Welcome to the Beginner’s Guide to RVing from RVtravel.com. The information we present here every Monday through Friday is for brand-new RVers – those in the market to buy their first RV and those who just purchased theirs. If you are an experienced RVer, this material may be too basic for you.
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July 10, 2020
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DID YOU MISS reading this morning’s RV Daily Tips Newsletter? Good stuff there.
What’s the difference between a Class A, Class B and Class C motorhome?
• Class A motorhomes are constructed on a specially designed motor vehicle chassis. They’re the “Big Boys” of the motorized RVs, and are the most favored motorhome of full-timers. They are also generally the most expensive RVs with price tags of luxury models a half-million dollars or more.
• A Class B motorhome is a compact unit that looks much like a regular van. These are popular because they can often be parked in the family garage or driven around town as a second vehicle. Per square foot, however, a Class B usually costs more than a Class C.
• A Class C motorhome is built on an automotive-manufactured van frame with an attached cab. The motorhome manufacturer completes the living section and attaches it to the cab and chassis. A Class C motorhome is easy to identify: In most cases, a full- or queen-size bed extends over the cab
What’s a travel trailer?
The travel trailer was the ﬁrst popular RV. It’s pulled by a car or truck, comes in many lengths, weights and designs and is the biggest selling RV. In recent years, lightweight models have become popular in part because they can be towed with most passenger vehicles, even four-cylinder models.
Next week this newsletter will look a little different. We’ve added a few more features we think you’ll like. Make sure to check back on Monday to see!
Handy linen storage
Need a good place to store linens? Plastic-coated wire racks are lightweight and keep good airflow going.
Use windshield “shades” for your RV skylight
RV skylight giving off too much heat or light? Hit the auto parts store and buy some windshield “shades.” Attach them to the ceiling under the offending skylight using double-stick Velcro tape. If you don’t want to go that route, check out Camco’s easily installed vent insulator and skylight cover here.
Easy way to add water to batteries
When adding distilled water to your batteries, a turkey baster makes the job very easy rather than trying to pour in the water. —Our thanks to Ruth DeBayAttend an RV show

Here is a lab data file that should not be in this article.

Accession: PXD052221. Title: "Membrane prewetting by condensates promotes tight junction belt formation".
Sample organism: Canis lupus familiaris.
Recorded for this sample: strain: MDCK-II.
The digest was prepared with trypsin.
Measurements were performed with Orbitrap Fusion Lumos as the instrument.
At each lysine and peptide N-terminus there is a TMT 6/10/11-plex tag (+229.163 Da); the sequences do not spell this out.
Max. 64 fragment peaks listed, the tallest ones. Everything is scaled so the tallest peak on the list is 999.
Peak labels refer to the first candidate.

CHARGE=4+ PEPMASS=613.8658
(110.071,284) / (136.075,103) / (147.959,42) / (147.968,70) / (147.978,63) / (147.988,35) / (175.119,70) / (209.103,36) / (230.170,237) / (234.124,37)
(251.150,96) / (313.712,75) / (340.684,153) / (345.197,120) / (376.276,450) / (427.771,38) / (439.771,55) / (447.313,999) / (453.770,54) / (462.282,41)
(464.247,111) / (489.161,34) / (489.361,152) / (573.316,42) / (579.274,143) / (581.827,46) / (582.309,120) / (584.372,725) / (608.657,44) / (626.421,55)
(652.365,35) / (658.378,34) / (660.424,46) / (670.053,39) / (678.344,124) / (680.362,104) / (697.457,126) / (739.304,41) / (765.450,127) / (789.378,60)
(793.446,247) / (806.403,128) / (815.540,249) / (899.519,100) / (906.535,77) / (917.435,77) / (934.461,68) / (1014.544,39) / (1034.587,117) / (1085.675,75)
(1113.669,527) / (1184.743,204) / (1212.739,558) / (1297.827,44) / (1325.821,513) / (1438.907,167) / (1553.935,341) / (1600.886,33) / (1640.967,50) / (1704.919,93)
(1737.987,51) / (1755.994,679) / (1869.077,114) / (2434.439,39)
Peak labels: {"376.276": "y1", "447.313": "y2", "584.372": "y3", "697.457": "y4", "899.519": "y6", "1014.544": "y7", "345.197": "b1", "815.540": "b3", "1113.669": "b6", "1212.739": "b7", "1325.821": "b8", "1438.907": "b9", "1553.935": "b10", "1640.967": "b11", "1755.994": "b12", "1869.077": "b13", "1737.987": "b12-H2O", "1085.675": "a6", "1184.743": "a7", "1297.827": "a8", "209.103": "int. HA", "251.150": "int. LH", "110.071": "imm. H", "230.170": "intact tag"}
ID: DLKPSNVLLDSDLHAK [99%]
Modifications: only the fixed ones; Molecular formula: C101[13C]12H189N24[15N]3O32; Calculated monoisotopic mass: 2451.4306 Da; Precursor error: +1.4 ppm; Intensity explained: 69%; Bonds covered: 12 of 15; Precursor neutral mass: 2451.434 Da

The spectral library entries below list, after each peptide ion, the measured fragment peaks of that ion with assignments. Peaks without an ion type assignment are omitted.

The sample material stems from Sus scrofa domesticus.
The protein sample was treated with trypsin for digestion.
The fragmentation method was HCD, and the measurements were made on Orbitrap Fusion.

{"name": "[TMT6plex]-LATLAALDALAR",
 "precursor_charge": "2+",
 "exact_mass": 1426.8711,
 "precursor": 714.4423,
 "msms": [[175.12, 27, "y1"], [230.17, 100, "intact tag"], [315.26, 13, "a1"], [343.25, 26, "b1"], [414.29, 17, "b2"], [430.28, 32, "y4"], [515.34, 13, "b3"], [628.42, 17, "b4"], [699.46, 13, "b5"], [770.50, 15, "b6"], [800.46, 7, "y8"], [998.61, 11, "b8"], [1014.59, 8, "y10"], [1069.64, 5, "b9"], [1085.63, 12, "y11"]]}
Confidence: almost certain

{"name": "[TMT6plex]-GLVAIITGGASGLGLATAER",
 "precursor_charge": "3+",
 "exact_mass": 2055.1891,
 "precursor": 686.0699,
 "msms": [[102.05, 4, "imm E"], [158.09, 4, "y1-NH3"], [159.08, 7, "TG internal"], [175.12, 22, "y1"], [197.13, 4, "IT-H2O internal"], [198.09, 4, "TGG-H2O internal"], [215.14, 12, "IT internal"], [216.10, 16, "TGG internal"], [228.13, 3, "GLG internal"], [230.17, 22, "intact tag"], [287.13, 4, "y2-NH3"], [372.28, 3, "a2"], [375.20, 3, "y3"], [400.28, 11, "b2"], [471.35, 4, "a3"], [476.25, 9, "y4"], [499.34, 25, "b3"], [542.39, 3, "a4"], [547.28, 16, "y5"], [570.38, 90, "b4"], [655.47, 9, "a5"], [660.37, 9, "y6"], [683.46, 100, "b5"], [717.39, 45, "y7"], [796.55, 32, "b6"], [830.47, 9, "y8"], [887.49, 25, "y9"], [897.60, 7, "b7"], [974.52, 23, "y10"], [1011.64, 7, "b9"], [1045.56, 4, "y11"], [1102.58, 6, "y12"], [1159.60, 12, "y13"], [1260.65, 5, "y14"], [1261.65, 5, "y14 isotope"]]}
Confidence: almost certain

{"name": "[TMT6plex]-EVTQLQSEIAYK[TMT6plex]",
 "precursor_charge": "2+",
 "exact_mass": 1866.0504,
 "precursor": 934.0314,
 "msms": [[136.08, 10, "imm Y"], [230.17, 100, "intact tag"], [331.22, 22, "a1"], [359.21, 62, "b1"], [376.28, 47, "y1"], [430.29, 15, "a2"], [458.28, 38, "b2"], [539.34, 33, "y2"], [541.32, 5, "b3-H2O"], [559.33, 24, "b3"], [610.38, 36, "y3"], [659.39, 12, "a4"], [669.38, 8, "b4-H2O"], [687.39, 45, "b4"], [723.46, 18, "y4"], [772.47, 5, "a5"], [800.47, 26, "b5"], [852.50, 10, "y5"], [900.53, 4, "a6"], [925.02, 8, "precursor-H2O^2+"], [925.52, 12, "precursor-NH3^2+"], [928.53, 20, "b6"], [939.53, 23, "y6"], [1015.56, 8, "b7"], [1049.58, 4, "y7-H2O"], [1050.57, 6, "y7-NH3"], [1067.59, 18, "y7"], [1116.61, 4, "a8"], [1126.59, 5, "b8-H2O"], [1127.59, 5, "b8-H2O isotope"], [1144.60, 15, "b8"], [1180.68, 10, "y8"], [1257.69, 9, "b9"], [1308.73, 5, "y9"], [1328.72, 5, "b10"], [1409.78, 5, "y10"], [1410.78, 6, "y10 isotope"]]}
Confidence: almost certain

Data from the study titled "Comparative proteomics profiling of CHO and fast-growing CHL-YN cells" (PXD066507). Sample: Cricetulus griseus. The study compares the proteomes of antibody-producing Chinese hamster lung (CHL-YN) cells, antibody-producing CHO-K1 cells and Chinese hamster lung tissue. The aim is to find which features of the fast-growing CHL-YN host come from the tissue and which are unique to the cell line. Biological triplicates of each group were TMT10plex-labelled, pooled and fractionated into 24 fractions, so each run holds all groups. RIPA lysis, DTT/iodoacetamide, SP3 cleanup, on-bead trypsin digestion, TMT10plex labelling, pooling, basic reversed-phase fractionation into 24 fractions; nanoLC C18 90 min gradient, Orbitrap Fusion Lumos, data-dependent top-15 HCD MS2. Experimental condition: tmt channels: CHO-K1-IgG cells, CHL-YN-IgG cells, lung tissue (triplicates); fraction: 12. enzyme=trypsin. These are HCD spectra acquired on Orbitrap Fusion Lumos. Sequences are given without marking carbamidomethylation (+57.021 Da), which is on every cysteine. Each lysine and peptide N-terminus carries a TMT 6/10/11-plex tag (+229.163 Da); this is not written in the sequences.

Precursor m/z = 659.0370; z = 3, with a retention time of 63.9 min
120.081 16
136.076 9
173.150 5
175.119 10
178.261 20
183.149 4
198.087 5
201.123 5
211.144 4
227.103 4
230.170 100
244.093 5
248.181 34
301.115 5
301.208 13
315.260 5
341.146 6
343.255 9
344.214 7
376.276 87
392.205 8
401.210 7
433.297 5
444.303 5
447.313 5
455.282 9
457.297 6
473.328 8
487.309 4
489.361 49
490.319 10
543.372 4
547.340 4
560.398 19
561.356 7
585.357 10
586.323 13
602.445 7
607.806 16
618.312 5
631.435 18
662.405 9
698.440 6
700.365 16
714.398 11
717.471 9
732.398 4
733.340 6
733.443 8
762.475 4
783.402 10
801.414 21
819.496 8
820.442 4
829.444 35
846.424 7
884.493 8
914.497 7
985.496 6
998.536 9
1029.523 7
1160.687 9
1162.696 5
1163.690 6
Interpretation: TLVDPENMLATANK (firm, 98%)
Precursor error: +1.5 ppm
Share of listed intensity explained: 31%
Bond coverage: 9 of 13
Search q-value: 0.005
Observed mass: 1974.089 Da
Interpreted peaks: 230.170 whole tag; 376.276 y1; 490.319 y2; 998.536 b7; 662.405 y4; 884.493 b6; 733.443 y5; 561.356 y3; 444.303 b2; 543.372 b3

RV shows, held each year in the spring and fall, are one of the best ways to get acquainted with the latest model RVs and to narrow your choices of what’s best for you. Alas, right now, during the pandemic, most upcoming shows have been canceled and likely will be through 2020. Cross your fingers that they’ll be back in the spring (but don’t hold your breath). In the meantime, try to visit as many RV dealers as possible to determine the RV that best meets your needs.
Water hose storage tip
When storing your RV’s fresh water hose, after emptying it of water, connect the two ends together. That way, little critters – you know … bugs, spiders, little guys like that – won’t take up residence.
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Easily clean those stubborn bugs off your RV
The Microfiber Mesh Bug and Tar Sponge has millions of tiny fibers embedded in the microfiber cloth that grabs and holds the dust and dirt. It is so effective it even cleans without chemicals, saving both time and money. The secret of this sponge lies in its unique, double-layer microfiber mesh. Older nylon bug sponges can harm your clear coat, but this one is completely paint safe. Learn more or order.
• If you buy a defective RV and are unable to get it fixed or its warranty honored, here is a where to turn for help.
• If you need an RV Lemon Law Lawyer, Ron Burdge is your man.
Read previous issues of Beginner’s Guide to RVing newsletters here.
Run your RV air conditioner with only 20 amps. This is a game changer!
RV Travel staff
CONTACT US at editor@RVtravel.com
Publisher: Chuck Woodbury. Editors: Emily Woodbury, Diane McGovern.
Everything in this newsletter is true to the best of our knowledge. But we occasionally get something wrong. We’re just human! So don’t go spending $10,000 on something we said was good simply because we said so, or fixing something according to what we suggested (check with your own technician first). Maybe we made a mistake. Tips and/or comments in this newsletter are those of the authors and may not reflect the views of RVtravel.com or this newsletter.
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